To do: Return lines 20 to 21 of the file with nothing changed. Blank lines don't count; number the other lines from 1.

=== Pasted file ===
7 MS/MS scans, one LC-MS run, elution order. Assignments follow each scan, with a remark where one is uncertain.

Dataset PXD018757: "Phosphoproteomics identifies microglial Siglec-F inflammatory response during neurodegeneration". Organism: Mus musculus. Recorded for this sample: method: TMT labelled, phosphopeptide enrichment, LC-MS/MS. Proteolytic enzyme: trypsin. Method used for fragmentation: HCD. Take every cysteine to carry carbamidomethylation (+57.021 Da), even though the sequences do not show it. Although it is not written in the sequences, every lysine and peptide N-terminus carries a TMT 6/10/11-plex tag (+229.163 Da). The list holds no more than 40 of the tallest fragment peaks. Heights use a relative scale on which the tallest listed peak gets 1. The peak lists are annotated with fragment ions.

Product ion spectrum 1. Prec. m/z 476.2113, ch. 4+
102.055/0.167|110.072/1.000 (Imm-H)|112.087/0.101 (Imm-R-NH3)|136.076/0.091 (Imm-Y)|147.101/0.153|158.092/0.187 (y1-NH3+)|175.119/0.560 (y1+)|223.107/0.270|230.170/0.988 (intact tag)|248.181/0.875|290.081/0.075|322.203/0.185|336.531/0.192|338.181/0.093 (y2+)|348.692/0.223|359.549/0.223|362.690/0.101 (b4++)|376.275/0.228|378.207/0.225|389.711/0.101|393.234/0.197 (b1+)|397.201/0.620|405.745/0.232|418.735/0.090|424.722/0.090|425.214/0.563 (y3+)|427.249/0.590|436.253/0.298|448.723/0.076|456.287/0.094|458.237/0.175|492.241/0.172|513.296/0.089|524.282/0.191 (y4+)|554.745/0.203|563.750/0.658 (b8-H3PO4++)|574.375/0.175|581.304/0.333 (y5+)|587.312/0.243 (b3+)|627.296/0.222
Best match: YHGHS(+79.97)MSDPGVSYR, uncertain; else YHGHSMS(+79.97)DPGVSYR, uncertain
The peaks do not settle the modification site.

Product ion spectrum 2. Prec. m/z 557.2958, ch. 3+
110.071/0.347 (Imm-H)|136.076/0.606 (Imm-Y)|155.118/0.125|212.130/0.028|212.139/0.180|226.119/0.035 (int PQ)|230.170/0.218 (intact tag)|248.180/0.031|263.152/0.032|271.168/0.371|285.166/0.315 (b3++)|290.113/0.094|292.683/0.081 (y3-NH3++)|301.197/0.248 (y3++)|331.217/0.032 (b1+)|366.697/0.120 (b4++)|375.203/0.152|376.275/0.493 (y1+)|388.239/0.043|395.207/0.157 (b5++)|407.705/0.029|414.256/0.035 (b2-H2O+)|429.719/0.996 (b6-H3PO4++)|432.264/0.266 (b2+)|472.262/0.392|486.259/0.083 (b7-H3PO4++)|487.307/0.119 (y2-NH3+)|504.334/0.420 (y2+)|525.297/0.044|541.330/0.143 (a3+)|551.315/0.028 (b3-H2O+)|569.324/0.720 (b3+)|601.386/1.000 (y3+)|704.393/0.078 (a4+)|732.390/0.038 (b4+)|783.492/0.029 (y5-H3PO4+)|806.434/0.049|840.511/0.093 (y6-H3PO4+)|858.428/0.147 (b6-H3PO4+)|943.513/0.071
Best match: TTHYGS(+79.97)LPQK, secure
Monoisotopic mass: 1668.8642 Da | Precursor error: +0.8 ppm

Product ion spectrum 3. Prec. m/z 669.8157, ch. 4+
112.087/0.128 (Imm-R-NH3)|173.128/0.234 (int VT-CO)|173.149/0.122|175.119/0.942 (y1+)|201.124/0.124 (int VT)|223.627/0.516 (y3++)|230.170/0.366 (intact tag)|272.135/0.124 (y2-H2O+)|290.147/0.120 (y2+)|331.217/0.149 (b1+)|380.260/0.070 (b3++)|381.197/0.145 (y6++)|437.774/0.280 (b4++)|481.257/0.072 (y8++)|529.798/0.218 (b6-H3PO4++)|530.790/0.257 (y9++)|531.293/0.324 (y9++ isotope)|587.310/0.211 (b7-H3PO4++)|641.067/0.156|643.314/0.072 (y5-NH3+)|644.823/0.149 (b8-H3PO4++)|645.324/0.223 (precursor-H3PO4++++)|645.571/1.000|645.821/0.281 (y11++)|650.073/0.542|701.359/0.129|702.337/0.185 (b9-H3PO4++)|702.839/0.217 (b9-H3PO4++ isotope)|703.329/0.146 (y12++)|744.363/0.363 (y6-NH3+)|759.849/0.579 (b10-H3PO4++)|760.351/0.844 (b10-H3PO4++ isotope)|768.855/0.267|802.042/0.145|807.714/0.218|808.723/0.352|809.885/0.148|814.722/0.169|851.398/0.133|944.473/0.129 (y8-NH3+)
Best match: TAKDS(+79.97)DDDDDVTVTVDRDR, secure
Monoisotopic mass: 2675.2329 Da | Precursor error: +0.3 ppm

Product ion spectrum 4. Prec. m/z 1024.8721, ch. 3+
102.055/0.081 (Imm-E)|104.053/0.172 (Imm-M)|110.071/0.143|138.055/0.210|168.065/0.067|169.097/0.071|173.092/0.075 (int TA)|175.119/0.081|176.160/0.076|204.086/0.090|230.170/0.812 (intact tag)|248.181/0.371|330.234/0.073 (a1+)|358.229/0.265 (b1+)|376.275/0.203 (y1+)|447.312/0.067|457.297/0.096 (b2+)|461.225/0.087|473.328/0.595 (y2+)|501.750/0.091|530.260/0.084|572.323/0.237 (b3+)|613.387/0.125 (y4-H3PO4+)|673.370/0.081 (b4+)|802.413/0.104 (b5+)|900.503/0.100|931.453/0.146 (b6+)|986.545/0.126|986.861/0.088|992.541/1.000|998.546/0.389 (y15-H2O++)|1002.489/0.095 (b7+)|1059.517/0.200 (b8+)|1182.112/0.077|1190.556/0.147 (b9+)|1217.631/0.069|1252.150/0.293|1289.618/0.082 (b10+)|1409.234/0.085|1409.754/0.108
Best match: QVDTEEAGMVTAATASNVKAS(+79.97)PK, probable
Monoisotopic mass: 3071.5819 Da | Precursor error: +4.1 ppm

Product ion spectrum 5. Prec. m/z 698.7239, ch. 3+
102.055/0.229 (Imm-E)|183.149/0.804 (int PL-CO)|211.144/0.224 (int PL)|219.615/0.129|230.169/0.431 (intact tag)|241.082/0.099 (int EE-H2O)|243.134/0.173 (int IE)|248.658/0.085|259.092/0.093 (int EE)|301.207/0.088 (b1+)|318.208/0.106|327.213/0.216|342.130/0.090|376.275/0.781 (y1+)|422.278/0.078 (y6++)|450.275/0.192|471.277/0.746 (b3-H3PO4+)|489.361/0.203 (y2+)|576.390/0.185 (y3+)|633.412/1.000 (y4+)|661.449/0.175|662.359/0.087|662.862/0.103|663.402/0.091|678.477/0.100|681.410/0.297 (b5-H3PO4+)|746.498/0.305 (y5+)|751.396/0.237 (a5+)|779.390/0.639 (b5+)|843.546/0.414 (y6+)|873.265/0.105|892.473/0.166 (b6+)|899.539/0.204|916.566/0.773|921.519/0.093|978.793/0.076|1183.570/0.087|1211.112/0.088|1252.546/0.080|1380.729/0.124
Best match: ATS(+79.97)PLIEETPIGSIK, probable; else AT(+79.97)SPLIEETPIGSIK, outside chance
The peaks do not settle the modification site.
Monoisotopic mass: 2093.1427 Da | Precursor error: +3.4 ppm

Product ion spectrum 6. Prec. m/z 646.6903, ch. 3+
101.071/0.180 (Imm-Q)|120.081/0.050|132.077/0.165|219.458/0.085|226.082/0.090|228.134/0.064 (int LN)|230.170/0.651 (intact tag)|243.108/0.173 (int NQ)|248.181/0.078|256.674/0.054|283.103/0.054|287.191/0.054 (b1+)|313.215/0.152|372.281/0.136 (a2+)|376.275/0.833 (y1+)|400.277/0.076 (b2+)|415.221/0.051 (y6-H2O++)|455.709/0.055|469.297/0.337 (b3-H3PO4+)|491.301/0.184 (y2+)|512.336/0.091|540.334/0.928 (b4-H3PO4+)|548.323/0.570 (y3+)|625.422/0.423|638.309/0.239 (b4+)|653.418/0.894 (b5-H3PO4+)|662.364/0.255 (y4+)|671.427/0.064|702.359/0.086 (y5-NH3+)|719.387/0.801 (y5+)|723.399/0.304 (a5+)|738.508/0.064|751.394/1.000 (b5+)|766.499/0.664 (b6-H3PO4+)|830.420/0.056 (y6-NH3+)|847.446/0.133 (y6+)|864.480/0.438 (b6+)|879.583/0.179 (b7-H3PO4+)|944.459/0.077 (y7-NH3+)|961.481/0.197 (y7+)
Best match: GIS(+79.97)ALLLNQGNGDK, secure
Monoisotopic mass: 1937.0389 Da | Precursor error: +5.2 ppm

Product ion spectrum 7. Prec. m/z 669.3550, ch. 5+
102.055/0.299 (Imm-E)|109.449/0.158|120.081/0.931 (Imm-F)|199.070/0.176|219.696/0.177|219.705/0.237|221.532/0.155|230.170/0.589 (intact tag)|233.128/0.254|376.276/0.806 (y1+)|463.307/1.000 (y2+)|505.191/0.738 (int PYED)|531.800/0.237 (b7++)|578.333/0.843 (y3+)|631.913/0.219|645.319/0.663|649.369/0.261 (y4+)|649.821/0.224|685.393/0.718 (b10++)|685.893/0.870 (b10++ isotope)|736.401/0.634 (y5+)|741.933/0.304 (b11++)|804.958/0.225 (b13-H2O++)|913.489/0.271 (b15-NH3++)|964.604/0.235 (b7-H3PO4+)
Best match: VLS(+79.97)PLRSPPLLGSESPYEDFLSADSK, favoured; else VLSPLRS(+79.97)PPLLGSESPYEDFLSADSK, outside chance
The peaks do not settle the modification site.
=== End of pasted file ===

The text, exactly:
102.055/0.229 (Imm-E)|183.149/0.804 (int PL-CO)|211.144/0.224 (int PL)|219.615/0.129|230.169/0.431 (intact tag)|241.082/0.099 (int EE-H2O)|243.134/0.173 (int IE)|248.658/0.085|259.092/0.093 (int EE)|301.207/0.088 (b1+)|318.208/0.106|327.213/0.216|342.130/0.090|376.275/0.781 (y1+)|422.278/0.078 (y6++)|450.275/0.192|471.277/0.746 (b3-H3PO4+)|489.361/0.203 (y2+)|576.390/0.185 (y3+)|633.412/1.000 (y4+)|661.449/0.175|662.359/0.087|662.862/0.103|663.402/0.091|678.477/0.100|681.410/0.297 (b5-H3PO4+)|746.498/0.305 (y5+)|751.396/0.237 (a5+)|779.390/0.639 (b5+)|843.546/0.414 (y6+)|873.265/0.105|892.473/0.166 (b6+)|899.539/0.204|916.566/0.773|921.519/0.093|978.793/0.076|1183.570/0.087|1211.112/0.088|1252.546/0.080|1380.729/0.124
Best match: ATS(+79.97)PLIEETPIGSIK, probable; else AT(+79.97)SPLIEETPIGSIK, outside chance